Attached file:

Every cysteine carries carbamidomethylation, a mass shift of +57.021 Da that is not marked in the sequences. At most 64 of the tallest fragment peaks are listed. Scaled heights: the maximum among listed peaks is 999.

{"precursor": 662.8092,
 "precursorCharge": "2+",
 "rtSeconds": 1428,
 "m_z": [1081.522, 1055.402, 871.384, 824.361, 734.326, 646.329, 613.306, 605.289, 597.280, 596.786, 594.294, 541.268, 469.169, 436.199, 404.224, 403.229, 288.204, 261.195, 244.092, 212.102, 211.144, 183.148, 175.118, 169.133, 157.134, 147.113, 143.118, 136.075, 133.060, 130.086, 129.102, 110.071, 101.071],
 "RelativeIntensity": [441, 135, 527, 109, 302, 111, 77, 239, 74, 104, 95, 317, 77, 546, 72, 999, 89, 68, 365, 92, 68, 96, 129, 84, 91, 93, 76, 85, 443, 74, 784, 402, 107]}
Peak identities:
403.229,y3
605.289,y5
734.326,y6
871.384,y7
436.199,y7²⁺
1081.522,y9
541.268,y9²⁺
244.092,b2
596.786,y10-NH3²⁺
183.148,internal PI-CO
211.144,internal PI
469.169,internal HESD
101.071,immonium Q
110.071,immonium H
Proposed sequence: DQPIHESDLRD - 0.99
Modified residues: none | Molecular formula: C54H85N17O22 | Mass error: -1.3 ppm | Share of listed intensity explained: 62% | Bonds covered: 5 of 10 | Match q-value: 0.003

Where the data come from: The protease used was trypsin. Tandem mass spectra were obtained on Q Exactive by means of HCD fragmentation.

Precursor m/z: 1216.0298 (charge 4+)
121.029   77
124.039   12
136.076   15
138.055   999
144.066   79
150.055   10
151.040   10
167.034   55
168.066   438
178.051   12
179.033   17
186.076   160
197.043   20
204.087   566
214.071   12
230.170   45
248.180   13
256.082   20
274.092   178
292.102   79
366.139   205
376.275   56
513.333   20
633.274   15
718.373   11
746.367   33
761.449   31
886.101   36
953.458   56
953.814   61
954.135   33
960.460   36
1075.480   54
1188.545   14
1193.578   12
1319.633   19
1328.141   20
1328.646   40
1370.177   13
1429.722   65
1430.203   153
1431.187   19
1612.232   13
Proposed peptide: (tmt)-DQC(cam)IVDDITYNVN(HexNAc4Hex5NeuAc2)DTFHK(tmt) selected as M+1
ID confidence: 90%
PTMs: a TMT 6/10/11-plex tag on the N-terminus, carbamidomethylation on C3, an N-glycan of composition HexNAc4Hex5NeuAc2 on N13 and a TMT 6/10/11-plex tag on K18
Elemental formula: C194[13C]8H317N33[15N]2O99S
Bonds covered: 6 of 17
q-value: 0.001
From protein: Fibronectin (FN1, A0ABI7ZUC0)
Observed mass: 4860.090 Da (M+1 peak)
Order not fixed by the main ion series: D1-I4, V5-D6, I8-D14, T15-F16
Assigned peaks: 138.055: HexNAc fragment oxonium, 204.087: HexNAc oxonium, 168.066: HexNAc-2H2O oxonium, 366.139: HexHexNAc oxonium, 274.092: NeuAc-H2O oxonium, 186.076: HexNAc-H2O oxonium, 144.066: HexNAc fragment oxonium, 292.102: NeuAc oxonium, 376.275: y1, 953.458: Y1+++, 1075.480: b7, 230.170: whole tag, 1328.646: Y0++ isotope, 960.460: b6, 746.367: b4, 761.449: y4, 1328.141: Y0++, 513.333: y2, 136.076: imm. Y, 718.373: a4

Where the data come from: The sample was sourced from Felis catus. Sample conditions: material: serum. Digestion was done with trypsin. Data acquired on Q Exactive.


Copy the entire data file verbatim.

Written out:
Every cysteine carries carbamidomethylation, a mass shift of +57.021 Da that is not marked in the sequences. At most 64 of the tallest fragment peaks are listed. Scaled heights: the maximum among listed peaks is 999.

{"precursor": 662.8092,
 "precursorCharge": "2+",
 "rtSeconds": 1428,
 "m_z": [1081.522, 1055.402, 871.384, 824.361, 734.326, 646.329, 613.306, 605.289, 597.280, 596.786, 594.294, 541.268, 469.169, 436.199, 404.224, 403.229, 288.204, 261.195, 244.092, 212.102, 211.144, 183.148, 175.118, 169.133, 157.134, 147.113, 143.118, 136.075, 133.060, 130.086, 129.102, 110.071, 101.071],
 "RelativeIntensity": [441, 135, 527, 109, 302, 111, 77, 239, 74, 104, 95, 317, 77, 546, 72, 999, 89, 68, 365, 92, 68, 96, 129, 84, 91, 93, 76, 85, 443, 74, 784, 402, 107]}
Peak identities:
403.229,y3
605.289,y5
734.326,y6
871.384,y7
436.199,y7²⁺
1081.522,y9
541.268,y9²⁺
244.092,b2
596.786,y10-NH3²⁺
183.148,internal PI-CO
211.144,internal PI
469.169,internal HESD
101.071,immonium Q
110.071,immonium H
Proposed sequence: DQPIHESDLRD - 0.99
Modified residues: none | Molecular formula: C54H85N17O22 | Mass error: -1.3 ppm | Share of listed intensity explained: 62% | Bonds covered: 5 of 10 | Match q-value: 0.003

Where the data come from: The protease used was trypsin. Tandem mass spectra were obtained on Q Exactive by means of HCD fragmentation.

Precursor m/z: 1216.0298 (charge 4+)
121.029   77
124.039   12
136.076   15
138.055   999
144.066   79
150.055   10
151.040   10
167.034   55
168.066   438
178.051   12
179.033   17
186.076   160
197.043   20
204.087   566
214.071   12
230.170   45
248.180   13
256.082   20
274.092   178
292.102   79
366.139   205
376.275   56
513.333   20
633.274   15
718.373   11
746.367   33
761.449   31
886.101   36
953.458   56
953.814   61
954.135   33
960.460   36
1075.480   54
1188.545   14
1193.578   12
1319.633   19
1328.141   20
1328.646   40
1370.177   13
1429.722   65
1430.203   153
1431.187   19
1612.232   13
Proposed peptide: (tmt)-DQC(cam)IVDDITYNVN(HexNAc4Hex5NeuAc2)DTFHK(tmt) selected as M+1
ID confidence: 90%
PTMs: a TMT 6/10/11-plex tag on the N-terminus, carbamidomethylation on C3, an N-glycan of composition HexNAc4Hex5NeuAc2 on N13 and a TMT 6/10/11-plex tag on K18
Elemental formula: C194[13C]8H317N33[15N]2O99S
Bonds covered: 6 of 17
q-value: 0.001
From protein: Fibronectin (FN1, A0ABI7ZUC0)
Observed mass: 4860.090 Da (M+1 peak)
Order not fixed by the main ion series: D1-I4, V5-D6, I8-D14, T15-F16
Assigned peaks: 138.055: HexNAc fragment oxonium, 204.087: HexNAc oxonium, 168.066: HexNAc-2H2O oxonium, 366.139: HexHexNAc oxonium, 274.092: NeuAc-H2O oxonium, 186.076: HexNAc-H2O oxonium, 144.066: HexNAc fragment oxonium, 292.102: NeuAc oxonium, 376.275: y1, 953.458: Y1+++, 1075.480: b7, 230.170: whole tag, 1328.646: Y0++ isotope, 960.460: b6, 746.367: b4, 761.449: y4, 1328.141: Y0++, 513.333: y2, 136.076: imm. Y, 718.373: a4

Where the data come from: The sample was sourced from Felis catus. Sample conditions: material: serum. Digestion was done with trypsin. Data acquired on Q Exactive.